74 million rural households in India do not have access to electricity. Children study in harmful kerosene lamp smoke and women struggle with household work. However, things are changing. Solar electricity is being taken to thousands of villages in one of the India’s most ambitious grassroots projects. Teri (The Energy and Resource Institute), a not-for-profit where ‘teri’ can also mean ‘you’ in Hindi, is now literally taking these rural homes into “the light,” with cheap, decentralised electricity via powerful solar LED lanterns that use the latest batteries and panels.
Teri launched its Lighting One Billion Lives initiative in 2007. Now, more than 2,000 villages have ‘charging stations’, each offering 50 or so long-lasting, high-quality solar lanterns that double up as mobile phone chargers. Teri does not make, distribute or sell the lamps. Instead, it acts as a combined social enterprise project where its scientists and designers work closely with more than 20 manufacturers to improve the quality and reliability of the lamps, and lower the cost. It also works with villages, organisations and banks to identify people to run the charging stations; and helps to set up repair shops, train people and provides technical support.
It is trying to improve the quality of the lamps and build up the chain of local entrepreneurs; it helps seed and catalyse the market. People can buy the solar lamps on microcredit, but in the villages, most rent. Plus, Teri along with other not-for-profits, businesses, Bollywood film stars and others either partly or completely sponsor a village’s lanterns, after which a local villager runs the operation as a business, renting them out for no more than they used to pay for kerosene. Villagers drop off the lamps to the charging station in the morning and the lights are charged when they return in the evening.
People can have bright, clean, non-polluting light with clear health benefits. Education improves because children can continue their studies later. Livelihoods too advance as all these villages now have ‘entrepreneurs‘ running the solar charging stations. Light has also helped the advancement and empowerment of women; energy is clearly the missing Millennium Development Goal as it underlines development that can further so much more: it has many co-benefits as clean light that raises people’s development ambitions with a knock-on-effect.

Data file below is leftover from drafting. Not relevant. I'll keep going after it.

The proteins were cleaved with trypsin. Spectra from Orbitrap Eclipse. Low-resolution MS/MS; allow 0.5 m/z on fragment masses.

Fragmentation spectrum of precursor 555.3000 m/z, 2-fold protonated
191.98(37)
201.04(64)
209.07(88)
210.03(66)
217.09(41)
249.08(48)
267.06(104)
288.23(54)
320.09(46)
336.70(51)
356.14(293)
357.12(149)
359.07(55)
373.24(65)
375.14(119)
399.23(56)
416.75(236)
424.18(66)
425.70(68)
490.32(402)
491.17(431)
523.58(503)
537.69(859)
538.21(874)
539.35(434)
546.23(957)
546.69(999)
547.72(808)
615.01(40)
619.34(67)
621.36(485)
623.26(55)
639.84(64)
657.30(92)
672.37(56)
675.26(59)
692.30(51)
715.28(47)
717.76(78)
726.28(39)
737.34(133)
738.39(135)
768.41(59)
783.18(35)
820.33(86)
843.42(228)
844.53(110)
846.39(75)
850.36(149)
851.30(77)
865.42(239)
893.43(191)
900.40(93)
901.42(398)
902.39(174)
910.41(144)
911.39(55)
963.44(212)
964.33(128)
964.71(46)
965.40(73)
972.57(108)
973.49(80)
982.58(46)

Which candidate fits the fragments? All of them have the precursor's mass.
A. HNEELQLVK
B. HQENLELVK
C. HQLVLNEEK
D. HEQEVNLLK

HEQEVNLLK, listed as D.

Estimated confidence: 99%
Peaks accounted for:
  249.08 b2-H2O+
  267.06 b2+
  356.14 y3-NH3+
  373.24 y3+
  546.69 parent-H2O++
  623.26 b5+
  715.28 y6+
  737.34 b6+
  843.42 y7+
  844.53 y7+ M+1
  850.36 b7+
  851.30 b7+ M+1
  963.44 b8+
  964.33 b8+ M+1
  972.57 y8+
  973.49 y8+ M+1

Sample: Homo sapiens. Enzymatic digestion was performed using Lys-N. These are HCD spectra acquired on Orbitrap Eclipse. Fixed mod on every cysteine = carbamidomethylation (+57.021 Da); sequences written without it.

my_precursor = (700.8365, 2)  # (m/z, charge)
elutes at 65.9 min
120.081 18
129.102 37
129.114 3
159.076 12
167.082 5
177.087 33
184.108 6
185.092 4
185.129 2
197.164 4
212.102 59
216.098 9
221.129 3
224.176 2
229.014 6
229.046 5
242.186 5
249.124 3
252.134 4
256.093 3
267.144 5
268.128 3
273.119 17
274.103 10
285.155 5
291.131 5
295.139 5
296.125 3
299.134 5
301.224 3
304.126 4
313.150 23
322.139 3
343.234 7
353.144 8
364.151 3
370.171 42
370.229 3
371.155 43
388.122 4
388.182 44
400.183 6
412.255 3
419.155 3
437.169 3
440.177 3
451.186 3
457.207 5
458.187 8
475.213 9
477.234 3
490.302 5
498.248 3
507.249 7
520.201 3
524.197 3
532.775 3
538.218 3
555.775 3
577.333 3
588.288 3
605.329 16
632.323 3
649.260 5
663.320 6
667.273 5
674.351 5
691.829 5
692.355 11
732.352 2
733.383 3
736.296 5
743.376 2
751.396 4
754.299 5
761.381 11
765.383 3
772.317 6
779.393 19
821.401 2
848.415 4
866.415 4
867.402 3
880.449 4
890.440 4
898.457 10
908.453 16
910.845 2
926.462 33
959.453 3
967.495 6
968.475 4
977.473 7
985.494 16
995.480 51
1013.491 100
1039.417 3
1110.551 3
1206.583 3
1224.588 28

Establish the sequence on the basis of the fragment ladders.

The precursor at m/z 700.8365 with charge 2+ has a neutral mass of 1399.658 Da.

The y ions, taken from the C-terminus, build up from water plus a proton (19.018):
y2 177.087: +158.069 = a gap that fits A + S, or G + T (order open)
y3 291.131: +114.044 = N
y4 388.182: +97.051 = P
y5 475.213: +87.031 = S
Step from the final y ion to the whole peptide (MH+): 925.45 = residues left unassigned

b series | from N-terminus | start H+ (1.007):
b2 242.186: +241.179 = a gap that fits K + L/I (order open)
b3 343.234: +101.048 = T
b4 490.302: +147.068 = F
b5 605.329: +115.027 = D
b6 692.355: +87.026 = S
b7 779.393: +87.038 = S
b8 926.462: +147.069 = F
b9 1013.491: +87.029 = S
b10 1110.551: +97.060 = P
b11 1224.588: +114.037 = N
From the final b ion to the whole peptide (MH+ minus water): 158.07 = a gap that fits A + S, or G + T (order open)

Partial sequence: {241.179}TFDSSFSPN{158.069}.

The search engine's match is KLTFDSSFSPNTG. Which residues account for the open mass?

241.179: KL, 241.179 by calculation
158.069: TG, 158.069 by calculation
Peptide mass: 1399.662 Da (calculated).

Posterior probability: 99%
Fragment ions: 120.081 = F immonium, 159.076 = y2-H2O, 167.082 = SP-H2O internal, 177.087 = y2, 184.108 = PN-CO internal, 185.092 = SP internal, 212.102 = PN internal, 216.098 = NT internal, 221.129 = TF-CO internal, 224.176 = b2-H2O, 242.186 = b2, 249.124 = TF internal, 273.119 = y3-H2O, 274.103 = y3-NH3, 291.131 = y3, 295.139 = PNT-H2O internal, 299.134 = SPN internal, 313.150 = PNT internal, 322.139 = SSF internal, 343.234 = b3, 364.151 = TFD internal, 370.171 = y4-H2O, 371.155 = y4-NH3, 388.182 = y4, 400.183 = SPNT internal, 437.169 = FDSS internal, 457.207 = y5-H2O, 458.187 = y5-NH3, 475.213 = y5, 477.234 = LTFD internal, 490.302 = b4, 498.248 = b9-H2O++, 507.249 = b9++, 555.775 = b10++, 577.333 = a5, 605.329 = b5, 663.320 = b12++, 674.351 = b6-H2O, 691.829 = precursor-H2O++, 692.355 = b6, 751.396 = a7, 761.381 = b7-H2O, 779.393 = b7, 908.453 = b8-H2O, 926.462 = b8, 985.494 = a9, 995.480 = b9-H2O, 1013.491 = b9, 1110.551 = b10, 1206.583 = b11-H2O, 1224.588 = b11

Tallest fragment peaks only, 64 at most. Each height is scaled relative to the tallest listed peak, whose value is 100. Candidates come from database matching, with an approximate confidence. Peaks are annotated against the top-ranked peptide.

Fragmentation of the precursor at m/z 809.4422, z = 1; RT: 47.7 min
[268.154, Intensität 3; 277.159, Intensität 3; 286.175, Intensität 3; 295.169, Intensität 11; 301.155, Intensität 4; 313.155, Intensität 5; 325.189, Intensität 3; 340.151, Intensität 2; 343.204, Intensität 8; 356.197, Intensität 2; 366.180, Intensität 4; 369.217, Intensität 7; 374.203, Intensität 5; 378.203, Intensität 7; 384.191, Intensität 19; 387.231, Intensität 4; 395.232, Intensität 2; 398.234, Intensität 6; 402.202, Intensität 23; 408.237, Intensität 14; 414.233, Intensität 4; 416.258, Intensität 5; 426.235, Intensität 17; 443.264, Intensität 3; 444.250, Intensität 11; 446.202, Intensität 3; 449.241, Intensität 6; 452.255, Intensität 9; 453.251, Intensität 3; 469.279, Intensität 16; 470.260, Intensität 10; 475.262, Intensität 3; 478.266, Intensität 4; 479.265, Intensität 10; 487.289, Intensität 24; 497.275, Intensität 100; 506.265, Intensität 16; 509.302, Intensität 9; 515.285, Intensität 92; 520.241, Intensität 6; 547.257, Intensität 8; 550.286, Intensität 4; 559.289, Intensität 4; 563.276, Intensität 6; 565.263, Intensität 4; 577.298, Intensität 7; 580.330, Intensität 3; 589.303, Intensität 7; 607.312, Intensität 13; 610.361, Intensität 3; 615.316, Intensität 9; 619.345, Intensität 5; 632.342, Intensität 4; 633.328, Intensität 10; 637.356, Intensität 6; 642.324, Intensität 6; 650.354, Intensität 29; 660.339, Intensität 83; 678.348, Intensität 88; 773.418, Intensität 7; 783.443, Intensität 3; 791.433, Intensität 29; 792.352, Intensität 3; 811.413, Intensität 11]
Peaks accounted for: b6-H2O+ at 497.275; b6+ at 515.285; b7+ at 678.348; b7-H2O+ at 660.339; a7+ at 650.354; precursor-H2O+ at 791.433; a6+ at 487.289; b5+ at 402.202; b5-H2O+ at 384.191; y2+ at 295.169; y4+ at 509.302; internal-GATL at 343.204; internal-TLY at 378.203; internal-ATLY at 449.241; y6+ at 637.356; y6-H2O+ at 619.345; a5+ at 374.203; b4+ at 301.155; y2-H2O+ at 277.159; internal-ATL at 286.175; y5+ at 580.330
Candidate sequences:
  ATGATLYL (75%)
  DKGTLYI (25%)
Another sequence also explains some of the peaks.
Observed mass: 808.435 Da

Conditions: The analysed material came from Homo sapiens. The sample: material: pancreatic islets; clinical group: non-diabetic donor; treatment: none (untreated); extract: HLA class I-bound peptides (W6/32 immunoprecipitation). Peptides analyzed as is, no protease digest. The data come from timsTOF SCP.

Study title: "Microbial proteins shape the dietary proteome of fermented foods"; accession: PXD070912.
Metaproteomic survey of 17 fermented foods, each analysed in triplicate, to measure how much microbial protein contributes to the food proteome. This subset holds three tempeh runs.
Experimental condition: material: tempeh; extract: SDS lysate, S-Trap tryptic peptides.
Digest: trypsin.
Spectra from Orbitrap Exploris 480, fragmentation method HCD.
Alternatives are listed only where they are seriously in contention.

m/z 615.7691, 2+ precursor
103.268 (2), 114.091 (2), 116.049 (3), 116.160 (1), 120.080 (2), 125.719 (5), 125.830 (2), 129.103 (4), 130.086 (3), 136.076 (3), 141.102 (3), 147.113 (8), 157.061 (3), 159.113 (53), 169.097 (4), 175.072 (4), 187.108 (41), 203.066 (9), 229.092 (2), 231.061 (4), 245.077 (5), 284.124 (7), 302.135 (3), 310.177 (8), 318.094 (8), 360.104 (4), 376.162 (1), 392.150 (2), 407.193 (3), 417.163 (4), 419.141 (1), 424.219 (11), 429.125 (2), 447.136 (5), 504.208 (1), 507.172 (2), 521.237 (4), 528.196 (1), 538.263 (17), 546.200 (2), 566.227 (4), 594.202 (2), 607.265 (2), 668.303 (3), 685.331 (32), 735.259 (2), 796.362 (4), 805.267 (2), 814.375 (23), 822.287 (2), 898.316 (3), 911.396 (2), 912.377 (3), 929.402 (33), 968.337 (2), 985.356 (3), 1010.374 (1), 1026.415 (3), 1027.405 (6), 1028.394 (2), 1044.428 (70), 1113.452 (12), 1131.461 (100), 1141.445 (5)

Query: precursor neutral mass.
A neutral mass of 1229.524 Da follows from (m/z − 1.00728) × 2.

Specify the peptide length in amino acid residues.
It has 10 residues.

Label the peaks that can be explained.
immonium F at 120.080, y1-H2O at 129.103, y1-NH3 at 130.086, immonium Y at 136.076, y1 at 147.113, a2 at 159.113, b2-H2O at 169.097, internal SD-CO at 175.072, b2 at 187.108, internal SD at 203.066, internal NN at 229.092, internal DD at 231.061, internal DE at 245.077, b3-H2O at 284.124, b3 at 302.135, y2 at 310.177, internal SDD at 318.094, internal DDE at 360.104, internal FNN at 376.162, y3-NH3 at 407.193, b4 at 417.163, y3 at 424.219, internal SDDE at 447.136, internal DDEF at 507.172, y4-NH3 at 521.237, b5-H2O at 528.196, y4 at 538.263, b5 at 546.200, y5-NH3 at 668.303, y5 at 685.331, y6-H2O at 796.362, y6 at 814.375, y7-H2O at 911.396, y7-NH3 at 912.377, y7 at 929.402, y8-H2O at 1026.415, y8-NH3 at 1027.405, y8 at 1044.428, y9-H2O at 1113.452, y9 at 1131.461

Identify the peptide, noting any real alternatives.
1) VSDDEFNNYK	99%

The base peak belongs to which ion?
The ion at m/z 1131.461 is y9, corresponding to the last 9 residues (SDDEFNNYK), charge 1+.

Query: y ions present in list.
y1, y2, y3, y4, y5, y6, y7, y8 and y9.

In Tentala, a remote tribal community, Hinsi Hazda, like most other women in her village, used to rush to kitchen to prepare an evening meal before dusk, as afterwards there would be no light. Hinsi’s husband was the sole bread earner for the family of six, earning about Rs. 2,500 ($46) per month. Now, through the solar lamps, things have changed. The extra hours of light allow women like Hinsi to work at night by stitching sal leaves to create ‘Kholi,’ a plate made out of leaves. Hinsi now earns more than Rs. 2,000 ($36) per month, which is almost the same amount as her husband’s earnings, and feels empowered because she can contribute to the household income. Teri has taken women like Hinsi on an incredible journey towards becoming self-dependent and shaping the future of their communities. It is now expanding its scheme to Afghanistan, Burma, Pakistan and African countries.
(Article Published under 3BL Media-INDIACSR Partnership)
Sangeeta Haindl: I love being a staff writer for 3BL Media/Justmeans on topics – Social Innovation, Social Enterprise and Social Entrepreneurs. When I am not writing for 3BL Media/Justmeans, I wear my other hat as owner of Serendipity PR. Over the years I have worked with high-profile, big, powerful brands and organisations within the public, not-for-profit and corporate sectors; and won awards from my industry. I believe in the power of serendipity for business. Do e-mail me if you would like to know more and what this means. I also am a Twitter lover and believe that social media lets people into our lives. I would also describe myself as a Spiritual Entrepreneur, Conscious Explorer and Futurist. I enjoy helping others, paying it forward and being a mum.